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What were Thomas Edison's top three inventions? The question is harder than you might think. Edison earned 1,093 United States patents for his inventions.
How do you make a filament for the light bulb? What machine can make enough electric power to light up all those bulbs? How do you get electric power to all those light bulbs out there? All these questions have to be answered; all these things have to be invented. That is why each of the inventions below took years of hard work. No wonder Edison said, "Genius is one percent inspiration and ninety-nine percent perspiration!"
These three inventions are considered Edison's greatest: the electric light system, the phonograph and motion pictures. If Edison had only invented one of these, he would have made an important contribution to the world. But even these top three inventions were not enough for him. Other patents included the alkaline storage battery, improvements to the telegraph, the telephone and the stock ticker, Portland cement and even a substitute for rubber. At Edison's three laboratories (Newark, Menlo Park and West Orange), his "muckers" worked night and day on his many ideas.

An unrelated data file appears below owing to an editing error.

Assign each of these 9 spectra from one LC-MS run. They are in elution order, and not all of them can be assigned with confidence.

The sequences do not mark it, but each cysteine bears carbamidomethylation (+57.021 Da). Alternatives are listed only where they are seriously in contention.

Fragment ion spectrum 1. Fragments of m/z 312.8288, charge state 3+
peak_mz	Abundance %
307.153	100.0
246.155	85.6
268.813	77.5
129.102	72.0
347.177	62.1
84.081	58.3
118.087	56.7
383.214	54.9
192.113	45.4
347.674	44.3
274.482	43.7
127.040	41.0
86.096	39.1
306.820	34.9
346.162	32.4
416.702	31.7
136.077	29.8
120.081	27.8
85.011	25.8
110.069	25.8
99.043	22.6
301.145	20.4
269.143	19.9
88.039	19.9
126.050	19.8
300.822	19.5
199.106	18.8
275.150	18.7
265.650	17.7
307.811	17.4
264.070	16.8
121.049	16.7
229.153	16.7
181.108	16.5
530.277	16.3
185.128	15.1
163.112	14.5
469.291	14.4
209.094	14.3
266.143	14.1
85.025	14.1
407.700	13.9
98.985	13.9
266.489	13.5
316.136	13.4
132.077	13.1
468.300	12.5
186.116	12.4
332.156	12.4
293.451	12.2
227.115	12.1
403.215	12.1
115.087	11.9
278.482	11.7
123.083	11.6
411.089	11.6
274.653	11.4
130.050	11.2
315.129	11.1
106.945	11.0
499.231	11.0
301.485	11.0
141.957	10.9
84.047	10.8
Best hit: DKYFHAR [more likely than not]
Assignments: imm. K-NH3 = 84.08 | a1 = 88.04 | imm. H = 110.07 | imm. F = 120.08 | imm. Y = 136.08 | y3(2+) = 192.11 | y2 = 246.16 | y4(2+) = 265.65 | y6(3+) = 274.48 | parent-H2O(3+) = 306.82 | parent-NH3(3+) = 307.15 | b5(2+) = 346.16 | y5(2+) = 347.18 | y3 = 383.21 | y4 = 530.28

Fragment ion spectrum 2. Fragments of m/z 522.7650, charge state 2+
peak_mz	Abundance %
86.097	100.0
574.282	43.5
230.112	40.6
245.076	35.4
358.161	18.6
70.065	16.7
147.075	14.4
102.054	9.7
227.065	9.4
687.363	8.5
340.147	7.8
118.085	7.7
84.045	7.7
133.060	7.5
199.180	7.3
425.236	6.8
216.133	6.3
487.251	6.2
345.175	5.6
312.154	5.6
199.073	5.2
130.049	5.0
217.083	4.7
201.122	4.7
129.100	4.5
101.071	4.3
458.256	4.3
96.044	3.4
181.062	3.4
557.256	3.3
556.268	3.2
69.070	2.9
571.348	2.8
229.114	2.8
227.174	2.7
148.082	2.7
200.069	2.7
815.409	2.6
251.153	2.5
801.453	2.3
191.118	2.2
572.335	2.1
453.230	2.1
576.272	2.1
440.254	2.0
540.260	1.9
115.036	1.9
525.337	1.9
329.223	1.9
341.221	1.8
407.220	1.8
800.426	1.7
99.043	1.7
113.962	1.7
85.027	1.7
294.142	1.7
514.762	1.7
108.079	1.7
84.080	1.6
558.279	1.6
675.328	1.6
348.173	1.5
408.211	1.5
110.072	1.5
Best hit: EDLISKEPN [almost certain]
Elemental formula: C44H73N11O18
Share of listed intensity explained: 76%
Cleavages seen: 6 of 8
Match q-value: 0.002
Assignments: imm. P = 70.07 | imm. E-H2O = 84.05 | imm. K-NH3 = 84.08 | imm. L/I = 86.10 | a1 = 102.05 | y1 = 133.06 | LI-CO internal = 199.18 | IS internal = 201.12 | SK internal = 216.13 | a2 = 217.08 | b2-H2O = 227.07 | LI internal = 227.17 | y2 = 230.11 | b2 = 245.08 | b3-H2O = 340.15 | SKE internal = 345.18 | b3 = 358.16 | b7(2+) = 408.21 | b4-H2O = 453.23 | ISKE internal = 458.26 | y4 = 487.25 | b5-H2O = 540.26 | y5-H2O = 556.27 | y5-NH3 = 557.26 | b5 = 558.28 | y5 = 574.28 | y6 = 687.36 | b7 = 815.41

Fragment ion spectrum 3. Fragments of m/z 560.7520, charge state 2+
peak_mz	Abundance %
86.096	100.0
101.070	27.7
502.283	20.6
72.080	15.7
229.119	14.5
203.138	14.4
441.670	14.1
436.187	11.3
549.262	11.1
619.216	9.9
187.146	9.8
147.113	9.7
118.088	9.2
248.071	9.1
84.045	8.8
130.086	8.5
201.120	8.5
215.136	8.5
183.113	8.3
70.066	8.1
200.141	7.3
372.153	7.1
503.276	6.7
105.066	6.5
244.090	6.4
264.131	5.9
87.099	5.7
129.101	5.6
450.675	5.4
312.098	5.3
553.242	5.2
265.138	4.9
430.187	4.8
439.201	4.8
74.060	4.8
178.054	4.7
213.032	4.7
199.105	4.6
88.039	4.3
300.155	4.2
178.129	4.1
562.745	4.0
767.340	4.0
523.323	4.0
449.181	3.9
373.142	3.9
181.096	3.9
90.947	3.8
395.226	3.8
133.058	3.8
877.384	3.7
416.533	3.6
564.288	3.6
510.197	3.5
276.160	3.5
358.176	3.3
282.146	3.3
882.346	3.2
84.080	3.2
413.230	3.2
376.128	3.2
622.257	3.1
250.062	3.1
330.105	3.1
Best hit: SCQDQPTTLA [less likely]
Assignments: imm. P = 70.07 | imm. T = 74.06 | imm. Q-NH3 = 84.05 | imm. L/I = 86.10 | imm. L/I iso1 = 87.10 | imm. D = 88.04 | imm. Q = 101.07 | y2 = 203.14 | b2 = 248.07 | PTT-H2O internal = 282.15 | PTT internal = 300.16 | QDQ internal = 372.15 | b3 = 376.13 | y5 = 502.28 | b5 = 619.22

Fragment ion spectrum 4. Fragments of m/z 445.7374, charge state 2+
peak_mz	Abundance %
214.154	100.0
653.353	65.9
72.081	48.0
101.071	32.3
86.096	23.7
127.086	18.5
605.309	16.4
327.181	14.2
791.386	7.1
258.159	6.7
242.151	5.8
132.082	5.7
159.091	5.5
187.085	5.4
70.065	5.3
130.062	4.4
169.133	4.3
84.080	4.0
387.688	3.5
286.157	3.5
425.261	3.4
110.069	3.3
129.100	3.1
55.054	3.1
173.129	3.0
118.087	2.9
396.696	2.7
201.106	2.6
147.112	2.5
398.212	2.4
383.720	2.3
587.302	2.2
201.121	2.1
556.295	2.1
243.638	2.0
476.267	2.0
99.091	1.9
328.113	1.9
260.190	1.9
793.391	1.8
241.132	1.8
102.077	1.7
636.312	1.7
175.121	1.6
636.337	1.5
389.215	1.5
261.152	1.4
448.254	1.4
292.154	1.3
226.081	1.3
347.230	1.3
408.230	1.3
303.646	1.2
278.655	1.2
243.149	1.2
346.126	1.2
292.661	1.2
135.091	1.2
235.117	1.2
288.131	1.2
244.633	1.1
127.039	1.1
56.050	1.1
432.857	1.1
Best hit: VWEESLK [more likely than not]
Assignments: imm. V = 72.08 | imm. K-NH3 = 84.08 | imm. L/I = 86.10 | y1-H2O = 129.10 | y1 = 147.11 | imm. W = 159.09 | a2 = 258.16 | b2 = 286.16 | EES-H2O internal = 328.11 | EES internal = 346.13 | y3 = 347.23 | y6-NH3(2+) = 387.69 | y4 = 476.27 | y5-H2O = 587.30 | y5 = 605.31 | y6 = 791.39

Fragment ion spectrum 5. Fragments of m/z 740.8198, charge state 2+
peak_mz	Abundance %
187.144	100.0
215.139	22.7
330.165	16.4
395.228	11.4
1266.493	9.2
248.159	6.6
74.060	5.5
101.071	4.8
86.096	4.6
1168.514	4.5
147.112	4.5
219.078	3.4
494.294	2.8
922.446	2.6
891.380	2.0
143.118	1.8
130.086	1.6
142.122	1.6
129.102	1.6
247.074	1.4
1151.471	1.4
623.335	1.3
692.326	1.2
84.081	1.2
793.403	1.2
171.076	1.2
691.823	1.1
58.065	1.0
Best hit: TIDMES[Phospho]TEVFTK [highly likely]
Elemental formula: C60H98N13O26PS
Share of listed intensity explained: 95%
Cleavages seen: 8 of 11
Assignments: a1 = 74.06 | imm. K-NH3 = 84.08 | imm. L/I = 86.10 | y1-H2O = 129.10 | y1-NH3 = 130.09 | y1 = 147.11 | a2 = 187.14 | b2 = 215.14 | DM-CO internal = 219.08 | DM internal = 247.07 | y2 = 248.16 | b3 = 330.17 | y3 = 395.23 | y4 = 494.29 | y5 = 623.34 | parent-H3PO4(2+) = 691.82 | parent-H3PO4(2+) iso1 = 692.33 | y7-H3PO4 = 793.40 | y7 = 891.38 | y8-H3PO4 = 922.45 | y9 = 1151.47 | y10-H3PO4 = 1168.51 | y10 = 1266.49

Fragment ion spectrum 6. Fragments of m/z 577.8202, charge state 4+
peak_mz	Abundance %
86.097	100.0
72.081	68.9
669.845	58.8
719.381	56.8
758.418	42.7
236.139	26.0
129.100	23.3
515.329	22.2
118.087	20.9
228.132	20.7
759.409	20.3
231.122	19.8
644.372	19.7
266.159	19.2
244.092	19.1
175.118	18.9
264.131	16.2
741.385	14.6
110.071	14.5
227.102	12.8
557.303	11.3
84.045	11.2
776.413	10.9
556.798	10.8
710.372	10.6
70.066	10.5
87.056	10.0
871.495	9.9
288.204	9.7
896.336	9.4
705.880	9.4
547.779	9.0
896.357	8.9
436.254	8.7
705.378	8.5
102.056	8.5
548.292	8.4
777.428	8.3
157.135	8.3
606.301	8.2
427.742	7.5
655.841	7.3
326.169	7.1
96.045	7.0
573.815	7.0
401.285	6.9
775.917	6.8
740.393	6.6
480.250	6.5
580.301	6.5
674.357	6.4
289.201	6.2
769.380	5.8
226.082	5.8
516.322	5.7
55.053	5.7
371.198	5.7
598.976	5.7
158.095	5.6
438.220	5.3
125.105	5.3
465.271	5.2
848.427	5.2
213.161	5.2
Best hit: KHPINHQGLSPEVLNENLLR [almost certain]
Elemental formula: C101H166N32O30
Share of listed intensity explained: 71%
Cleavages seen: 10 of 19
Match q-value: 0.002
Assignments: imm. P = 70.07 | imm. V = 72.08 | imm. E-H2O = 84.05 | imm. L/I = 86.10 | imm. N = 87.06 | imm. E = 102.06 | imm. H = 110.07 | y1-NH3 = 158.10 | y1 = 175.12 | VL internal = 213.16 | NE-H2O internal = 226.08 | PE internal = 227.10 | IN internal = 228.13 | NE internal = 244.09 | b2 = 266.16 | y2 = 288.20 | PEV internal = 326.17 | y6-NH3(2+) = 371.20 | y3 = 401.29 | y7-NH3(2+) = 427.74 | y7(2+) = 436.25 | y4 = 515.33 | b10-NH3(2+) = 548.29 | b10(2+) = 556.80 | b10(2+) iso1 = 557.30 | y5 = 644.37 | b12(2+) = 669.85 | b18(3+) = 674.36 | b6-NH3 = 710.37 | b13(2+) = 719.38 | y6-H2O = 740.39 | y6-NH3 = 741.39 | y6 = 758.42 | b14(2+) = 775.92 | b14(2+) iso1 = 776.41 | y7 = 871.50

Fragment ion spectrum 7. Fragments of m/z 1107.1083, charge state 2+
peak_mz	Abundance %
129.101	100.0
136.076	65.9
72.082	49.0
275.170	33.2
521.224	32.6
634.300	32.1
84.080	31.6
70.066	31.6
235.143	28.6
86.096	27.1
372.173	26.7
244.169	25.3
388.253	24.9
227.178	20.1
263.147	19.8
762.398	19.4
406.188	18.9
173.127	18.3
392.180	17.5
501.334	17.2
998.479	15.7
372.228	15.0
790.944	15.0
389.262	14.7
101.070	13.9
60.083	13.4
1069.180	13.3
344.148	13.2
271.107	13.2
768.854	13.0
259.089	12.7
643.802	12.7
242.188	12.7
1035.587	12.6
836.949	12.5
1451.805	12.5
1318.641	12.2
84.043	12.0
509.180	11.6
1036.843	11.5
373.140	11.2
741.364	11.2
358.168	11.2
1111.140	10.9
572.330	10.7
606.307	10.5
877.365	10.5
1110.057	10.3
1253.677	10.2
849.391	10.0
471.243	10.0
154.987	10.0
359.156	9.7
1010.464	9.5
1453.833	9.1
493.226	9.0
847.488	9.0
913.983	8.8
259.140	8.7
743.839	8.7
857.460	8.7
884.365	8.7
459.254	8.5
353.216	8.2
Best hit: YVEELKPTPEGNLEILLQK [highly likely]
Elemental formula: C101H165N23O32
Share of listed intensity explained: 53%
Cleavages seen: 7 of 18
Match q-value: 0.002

Edison's Patents - Check out the Thomas Edison Paper's Project website at Rutgers University for information on Edison's patents.
Did You Know?
In order to compete with his competitor, Edison created the Long Playing Disc. A 10 inch LP was able to play 24 minutes of music and the 12 inch LP was able to play 40 minutes of music. This record had a larger amount of play time compared to the 5 minute Victorian records.